Citroen C1 Review

It’s got plenty of style and it’s decent to drive, but the Citroen C1 loses out to more practical city car rivals

The Citroen C1 makes a good first impression with its distinctive styling – a result of quirky split-level headlights and an extensive range of contrasting colour and trim options. The colour continues inside, which gives the car cheerful feel, plus this latest C1 is more lavishly equipped than the original.

Despite the fresh styling, the Mk2 C1 carries over a great deal from the previous model. The 1.2-litre three-cylinder PureTech engine is all-new, though, and finally gives the French city car a bit more motorway cruising ability, despite remaining impressively efficient, with CO2 emissions of less than 100g/km. Refinement is better than before, although the engines still aren’t the quietest in the class, and the ride can get quite unsettled. The rear seats and boot are quite cramped compared to rivals, too.

So while the Citroen C1 is chic, fun and affordable, other city cars can do what it does better.

Like the first generation model, the Citroen C1 for sale today is a collaboration with PSA Group sister brand Peugeot, and joint venture partner Toyota.

Cars from the shared project have been rolling off the production line at a dedicated factory in the Czech Republic since 2005, but the current version was introduced in 2014. Its stablemates are the Peugeot 108 and Toyota Aygo, but the Citroen C1 competes for attention in a busy city car segment that includes other rivals like the Ford KaHyundai i10Renault TwingoSkoda Citigo and VW up!

Although derived from an engineering platform conceived for the 2005 original, the latest model qualified as ‘all new’ due to a re-engineered chassis that greatly improved handling and refinement thanks to new suspension and axle components, and fitment of a new 1.2-litre PureTech engine, although the previous 1.0-litre option is carried over too. Both come with a standard five-speed manual gearbox, but if you want a Citroen C1 automatic there’s an optional five-speed automated ETG manual.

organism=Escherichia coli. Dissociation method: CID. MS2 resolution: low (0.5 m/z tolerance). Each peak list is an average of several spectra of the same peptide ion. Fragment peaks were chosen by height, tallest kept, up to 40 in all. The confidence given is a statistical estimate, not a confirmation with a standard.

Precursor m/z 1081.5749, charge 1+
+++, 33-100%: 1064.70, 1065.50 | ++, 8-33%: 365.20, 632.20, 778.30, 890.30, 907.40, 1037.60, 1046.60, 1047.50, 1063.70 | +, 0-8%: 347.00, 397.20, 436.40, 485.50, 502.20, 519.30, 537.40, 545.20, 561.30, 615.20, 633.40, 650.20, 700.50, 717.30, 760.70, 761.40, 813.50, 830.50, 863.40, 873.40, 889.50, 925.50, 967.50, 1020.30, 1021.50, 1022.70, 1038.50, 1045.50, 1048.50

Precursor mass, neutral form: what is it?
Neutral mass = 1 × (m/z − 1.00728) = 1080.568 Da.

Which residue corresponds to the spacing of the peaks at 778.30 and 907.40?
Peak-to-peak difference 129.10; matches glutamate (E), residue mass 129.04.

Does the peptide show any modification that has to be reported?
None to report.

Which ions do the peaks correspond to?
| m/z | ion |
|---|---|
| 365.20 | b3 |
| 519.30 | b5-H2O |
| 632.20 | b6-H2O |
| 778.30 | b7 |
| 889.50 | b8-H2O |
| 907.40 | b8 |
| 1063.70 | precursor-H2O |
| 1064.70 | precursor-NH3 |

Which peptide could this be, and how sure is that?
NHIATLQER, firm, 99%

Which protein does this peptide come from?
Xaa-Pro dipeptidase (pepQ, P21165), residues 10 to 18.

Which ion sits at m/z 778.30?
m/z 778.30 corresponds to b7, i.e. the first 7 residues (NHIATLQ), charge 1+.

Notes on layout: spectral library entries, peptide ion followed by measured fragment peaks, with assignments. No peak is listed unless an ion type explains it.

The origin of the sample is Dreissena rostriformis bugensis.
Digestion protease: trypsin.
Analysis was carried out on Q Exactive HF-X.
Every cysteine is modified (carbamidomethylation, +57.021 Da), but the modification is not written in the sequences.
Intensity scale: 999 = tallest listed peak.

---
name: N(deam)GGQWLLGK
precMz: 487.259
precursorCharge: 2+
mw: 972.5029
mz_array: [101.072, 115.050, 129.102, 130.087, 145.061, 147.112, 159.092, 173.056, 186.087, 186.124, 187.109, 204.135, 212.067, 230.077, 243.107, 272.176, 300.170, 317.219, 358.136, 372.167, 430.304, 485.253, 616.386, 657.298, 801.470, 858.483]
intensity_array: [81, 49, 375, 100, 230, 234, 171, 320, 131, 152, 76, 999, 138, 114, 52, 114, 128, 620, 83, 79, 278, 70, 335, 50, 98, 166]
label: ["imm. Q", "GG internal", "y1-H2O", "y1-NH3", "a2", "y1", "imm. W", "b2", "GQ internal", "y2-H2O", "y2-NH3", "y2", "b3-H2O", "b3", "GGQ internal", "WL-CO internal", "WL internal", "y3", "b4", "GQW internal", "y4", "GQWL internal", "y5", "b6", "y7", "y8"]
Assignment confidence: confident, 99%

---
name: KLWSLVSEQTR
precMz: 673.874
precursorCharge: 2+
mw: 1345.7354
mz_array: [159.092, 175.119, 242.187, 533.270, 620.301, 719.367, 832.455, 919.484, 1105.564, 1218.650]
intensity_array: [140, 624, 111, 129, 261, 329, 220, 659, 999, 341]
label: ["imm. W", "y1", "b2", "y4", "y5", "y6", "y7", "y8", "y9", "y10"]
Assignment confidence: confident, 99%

The body too was new in 2014, and the Citroen C1 interior was also replaced making it a much more appealing environment for a city commute. You can still choose a C1 with three or five doors, and the model comes in a range of four trim levels called Touch, Feel, Furio and Flair. The basic C1 Touch comes with remote locking, electric windows and an MP3 compatible stereo but not much else, so most people opt for the popular C1 Feel. This adds exterior upgrades like body-colour wing mirrors and door handles, plus luxuries such as air conditioning, and a 7-inch touchscreen. The C1 Furio is a Feel with alloy wheels, red mirrors, a ‘sporty’ central exhaust, a rev-counter and an immobiliser. The Citroen C1 Flair is the range-topper, which gives you chrome exterior trim, tinted rear glass, a leather steering wheel and reversing camera, plus electric door mirrors.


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